Gov.Uk have a data base of all Wills and Grants of probate from 1996 to present day. I've tested it with OH's mother who I know left a Will and it works. I've put in all the details for this person and no records come up for either a Will or Grant of Probate. I just wondered if when an estate is deemed to be intestate, there is a record of this, even just a recording of 'Intestate' as I know there was a will 100%. Unfortunately when the person died I was 4000 miles away and had no idea how the Estate was administered. This Will has not gone missing -it has been destroyed ( in my opinion)
I am not sure how you can be 100% sure that they left a will? I mean even if they had one written, they might have destroyed it themselves?
Question Author
Buenochico Thank you very much for that info. Without going into too much detail Mr A and Mrs A decided to make wills so that whoever died first, their share of the house would go to their three children ( one step daughter two sons). Mrs A did not get on with step daughter and I'm pretty sure when Mr. A died she said he had not left a Will. Turns out now that her two children are on the deeds of the family home as co owners with Mrs A. , two months after the death of their father, while the step daughter has been ignored.
BTW this is not my situation but a close relative who I believe 100%
Question Author
Woofgang you have a valid point but knowing the person they would not do that.
>>> I just wondered if when an estate is deemed to be intestate, there is a record of this, even just a recording of 'Intestate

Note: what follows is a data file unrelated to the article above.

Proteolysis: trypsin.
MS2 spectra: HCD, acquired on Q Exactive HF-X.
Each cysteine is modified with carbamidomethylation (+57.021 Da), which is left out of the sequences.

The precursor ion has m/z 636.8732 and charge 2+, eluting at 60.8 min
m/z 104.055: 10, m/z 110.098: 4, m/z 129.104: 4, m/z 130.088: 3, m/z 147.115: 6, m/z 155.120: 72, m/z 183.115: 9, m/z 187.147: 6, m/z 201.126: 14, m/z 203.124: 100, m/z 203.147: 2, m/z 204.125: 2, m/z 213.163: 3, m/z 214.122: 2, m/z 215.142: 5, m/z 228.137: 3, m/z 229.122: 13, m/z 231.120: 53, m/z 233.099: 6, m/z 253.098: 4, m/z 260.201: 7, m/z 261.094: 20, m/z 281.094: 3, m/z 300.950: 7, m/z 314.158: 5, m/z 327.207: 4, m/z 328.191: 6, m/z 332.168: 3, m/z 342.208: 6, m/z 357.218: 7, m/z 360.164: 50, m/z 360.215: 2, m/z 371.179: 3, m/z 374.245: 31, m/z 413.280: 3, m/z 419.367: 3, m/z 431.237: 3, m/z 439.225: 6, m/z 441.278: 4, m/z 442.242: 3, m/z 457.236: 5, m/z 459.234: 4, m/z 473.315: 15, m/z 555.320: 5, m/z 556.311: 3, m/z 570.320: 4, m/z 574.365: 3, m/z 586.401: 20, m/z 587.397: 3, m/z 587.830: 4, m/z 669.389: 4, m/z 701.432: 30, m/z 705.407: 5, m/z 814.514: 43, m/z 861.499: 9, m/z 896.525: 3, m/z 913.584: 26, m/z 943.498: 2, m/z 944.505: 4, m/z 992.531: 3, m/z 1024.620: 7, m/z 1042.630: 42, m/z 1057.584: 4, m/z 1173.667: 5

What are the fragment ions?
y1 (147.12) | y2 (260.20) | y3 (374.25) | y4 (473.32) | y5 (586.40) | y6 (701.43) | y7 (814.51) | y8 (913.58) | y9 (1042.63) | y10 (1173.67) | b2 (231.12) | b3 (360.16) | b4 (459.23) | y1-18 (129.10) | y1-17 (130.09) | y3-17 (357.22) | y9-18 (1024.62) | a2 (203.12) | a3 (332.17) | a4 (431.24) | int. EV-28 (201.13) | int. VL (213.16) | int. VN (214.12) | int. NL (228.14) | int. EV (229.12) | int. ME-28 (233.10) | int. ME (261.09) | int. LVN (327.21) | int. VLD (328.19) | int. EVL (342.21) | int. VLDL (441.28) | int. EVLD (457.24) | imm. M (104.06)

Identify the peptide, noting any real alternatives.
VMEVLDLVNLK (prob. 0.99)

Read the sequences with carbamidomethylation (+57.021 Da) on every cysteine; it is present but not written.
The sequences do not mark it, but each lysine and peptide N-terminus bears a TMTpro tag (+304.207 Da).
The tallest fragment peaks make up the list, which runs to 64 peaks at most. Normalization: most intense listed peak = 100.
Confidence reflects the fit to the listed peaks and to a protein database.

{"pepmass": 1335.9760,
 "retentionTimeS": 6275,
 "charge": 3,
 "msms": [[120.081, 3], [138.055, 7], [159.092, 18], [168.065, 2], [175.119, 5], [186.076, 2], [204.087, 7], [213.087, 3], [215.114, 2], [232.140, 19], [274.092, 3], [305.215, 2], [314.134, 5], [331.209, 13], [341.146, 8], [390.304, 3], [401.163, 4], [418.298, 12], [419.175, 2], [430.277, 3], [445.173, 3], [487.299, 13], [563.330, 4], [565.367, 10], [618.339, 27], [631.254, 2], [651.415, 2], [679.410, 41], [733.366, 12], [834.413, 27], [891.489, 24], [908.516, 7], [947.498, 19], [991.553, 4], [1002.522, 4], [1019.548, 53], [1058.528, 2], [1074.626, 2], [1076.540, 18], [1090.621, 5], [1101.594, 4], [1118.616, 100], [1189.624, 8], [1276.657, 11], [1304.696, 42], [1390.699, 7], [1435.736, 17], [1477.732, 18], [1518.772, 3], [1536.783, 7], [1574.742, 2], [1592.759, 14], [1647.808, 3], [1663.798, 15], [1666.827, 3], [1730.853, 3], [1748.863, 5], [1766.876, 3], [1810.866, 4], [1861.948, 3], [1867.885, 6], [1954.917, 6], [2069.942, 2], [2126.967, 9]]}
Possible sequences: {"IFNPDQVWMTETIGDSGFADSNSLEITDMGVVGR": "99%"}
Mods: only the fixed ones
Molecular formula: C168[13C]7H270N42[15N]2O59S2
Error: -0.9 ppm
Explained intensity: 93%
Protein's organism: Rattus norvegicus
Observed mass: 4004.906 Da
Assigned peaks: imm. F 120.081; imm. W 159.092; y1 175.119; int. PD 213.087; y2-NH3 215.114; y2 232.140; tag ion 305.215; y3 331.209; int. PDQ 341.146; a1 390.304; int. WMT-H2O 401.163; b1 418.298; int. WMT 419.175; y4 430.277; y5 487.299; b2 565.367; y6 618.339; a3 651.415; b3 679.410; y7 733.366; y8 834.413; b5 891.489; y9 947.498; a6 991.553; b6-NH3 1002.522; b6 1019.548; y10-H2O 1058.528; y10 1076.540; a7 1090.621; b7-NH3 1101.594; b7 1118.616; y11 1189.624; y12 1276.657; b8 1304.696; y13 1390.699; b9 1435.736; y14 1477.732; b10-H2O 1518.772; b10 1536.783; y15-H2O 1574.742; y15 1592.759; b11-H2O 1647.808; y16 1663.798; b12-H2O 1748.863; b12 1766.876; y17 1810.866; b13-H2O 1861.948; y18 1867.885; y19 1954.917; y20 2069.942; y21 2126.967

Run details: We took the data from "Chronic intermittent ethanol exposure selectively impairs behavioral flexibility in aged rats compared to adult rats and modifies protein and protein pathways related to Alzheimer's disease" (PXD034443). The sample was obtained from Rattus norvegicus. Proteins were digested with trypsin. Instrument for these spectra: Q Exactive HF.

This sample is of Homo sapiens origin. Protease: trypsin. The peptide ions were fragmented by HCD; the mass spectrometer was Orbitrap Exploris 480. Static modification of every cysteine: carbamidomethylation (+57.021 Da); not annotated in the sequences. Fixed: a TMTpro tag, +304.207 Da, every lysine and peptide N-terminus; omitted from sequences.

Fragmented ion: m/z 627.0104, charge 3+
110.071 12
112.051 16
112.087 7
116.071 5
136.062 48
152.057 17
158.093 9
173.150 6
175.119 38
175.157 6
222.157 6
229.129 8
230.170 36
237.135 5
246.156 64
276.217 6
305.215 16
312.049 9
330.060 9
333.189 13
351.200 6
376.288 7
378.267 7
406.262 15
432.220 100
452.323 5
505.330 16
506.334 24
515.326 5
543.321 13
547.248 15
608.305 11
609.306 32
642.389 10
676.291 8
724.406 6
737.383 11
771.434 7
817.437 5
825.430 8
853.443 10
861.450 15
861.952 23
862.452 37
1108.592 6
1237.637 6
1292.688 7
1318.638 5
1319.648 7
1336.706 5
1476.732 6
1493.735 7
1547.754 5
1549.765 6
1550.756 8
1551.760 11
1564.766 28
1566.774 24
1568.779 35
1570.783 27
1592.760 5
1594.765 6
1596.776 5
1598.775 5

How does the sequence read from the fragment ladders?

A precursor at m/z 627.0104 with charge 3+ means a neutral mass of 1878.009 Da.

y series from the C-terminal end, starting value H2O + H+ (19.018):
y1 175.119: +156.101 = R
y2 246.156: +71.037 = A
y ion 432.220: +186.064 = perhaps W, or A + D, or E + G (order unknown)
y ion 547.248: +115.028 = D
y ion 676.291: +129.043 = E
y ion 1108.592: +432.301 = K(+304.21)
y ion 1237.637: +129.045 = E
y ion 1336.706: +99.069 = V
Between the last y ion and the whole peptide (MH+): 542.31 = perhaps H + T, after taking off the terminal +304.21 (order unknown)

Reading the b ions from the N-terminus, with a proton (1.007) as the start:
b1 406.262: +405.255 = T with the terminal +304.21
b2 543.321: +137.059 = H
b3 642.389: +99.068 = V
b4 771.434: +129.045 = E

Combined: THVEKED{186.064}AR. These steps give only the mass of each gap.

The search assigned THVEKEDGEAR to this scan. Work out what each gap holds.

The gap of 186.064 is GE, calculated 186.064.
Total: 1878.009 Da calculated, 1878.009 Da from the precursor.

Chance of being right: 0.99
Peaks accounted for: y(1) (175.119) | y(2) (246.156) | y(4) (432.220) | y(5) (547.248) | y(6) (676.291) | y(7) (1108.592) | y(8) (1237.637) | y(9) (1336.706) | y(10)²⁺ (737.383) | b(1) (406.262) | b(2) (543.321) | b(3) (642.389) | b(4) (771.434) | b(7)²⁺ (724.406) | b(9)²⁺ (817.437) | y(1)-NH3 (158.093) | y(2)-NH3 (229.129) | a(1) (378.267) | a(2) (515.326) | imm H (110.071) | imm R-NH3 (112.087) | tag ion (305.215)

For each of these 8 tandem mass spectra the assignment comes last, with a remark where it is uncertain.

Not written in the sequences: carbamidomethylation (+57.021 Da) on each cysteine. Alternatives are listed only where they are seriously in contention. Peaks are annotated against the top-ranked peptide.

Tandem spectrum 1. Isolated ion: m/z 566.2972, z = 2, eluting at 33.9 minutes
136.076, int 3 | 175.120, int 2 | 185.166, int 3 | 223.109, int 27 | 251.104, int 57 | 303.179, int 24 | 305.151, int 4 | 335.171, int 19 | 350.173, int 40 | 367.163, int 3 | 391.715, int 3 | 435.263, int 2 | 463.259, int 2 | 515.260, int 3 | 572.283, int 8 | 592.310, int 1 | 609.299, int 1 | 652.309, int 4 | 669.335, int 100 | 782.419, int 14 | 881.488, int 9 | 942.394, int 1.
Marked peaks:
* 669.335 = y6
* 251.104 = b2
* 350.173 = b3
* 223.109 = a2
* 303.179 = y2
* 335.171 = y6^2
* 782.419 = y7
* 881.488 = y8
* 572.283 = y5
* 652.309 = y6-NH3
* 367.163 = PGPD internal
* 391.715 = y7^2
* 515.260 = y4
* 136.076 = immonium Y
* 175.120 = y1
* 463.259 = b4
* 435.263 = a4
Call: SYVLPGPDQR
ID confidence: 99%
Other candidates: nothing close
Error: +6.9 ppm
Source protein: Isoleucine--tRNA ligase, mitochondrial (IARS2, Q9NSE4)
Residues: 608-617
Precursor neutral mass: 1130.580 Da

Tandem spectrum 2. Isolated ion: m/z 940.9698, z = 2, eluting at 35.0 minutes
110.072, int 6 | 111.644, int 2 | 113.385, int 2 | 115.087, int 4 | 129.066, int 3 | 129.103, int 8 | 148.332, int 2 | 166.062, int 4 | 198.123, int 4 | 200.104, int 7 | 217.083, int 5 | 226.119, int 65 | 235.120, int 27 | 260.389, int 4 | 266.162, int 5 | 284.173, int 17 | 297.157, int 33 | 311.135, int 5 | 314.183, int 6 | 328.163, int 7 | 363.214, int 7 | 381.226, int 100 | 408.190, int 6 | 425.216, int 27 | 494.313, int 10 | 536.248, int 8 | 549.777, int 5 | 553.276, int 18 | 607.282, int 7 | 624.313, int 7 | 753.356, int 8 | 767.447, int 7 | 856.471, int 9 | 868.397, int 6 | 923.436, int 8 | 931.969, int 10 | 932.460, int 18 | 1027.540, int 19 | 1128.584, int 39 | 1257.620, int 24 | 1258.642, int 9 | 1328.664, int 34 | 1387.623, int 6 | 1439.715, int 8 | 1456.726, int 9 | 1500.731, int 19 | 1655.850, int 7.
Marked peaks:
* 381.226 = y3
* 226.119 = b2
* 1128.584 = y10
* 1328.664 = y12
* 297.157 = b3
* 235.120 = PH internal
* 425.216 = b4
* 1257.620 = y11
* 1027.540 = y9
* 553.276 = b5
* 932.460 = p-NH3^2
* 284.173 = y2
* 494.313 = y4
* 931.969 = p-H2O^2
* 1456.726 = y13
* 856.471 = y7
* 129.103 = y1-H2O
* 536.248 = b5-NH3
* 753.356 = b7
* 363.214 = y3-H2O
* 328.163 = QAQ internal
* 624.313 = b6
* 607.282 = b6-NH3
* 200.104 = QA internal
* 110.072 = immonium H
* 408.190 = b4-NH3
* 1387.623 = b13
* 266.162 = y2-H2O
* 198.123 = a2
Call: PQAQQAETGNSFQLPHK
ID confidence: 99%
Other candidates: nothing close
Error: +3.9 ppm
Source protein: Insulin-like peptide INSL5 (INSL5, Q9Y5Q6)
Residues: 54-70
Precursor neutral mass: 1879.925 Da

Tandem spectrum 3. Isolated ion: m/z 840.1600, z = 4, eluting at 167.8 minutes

If the person taking charge of the estate sought 'letters of administation' in order to do so, then the 'grant of administration' will show up when you carry out a probate search. However, as I've tried to indicate above, there would often be no need to seek letters of administration in order to get cash assets transferred from a bank where the limits shown in my link aren't exceeded.

If the spouse and the deceased person co-owned their house as 'joint tenants' then the spouse AUTOMATICALLY acquired the full title to the property (so, as far as the house was concerned, it was completely IRRELEVANT as to whether a will existed or not).
Oops! Crossed posts, I think!
APG the estate would have had to have been very small for Letters of Administration to be uneccessary. Chris will know but I believe that even if the whole estate passes to the spouse, then a letter of administration would be needed if the estate was at all substantial?
The only way that I could see that the two children could end up on the title register to the property without probate being obtained on the estate (as would have been required if a will had been left by the husband), or without letters of adminstration being obtained (as would have been needed if the property had been owned by the couple as 'tenants in common) is if the property was co-owned by them as 'joint tenants' (which, as I've mentioned above, is by far the most common arrangement).